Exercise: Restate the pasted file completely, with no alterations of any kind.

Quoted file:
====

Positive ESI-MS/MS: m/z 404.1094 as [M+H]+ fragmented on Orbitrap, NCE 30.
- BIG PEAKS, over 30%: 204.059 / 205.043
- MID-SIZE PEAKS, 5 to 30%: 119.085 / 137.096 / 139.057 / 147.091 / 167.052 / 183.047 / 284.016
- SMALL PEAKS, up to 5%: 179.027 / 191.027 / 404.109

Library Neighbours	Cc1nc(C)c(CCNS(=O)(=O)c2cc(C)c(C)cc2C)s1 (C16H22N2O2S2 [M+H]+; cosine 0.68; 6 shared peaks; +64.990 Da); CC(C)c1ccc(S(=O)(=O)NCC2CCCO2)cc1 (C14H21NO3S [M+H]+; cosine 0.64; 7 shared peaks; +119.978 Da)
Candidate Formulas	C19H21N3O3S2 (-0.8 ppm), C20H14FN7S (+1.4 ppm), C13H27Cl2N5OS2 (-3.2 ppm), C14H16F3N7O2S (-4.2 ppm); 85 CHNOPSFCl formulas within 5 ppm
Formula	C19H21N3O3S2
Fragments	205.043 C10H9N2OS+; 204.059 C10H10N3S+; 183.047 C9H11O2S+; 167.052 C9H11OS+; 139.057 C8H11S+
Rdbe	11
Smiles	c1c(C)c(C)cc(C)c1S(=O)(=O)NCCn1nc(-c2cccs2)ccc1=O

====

Positive ESI-MS/MS: m/z 404.1094 as [M+H]+ fragmented on Orbitrap, NCE 30.
- BIG PEAKS, over 30%: 204.059 / 205.043
- MID-SIZE PEAKS, 5 to 30%: 119.085 / 137.096 / 139.057 / 147.091 / 167.052 / 183.047 / 284.016
- SMALL PEAKS, up to 5%: 179.027 / 191.027 / 404.109

Library Neighbours	Cc1nc(C)c(CCNS(=O)(=O)c2cc(C)c(C)cc2C)s1 (C16H22N2O2S2 [M+H]+; cosine 0.68; 6 shared peaks; +64.990 Da); CC(C)c1ccc(S(=O)(=O)NCC2CCCO2)cc1 (C14H21NO3S [M+H]+; cosine 0.64; 7 shared peaks; +119.978 Da)
Candidate Formulas	C19H21N3O3S2 (-0.8 ppm), C20H14FN7S (+1.4 ppm), C13H27Cl2N5OS2 (-3.2 ppm), C14H16F3N7O2S (-4.2 ppm); 85 CHNOPSFCl formulas within 5 ppm
Formula	C19H21N3O3S2
Fragments	205.043 C10H9N2OS+; 204.059 C10H10N3S+; 183.047 C9H11O2S+; 167.052 C9H11OS+; 139.057 C8H11S+
Rdbe	11
Smiles	c1c(C)c(C)cc(C)c1S(=O)(=O)NCCn1nc(-c2cccs2)ccc1=O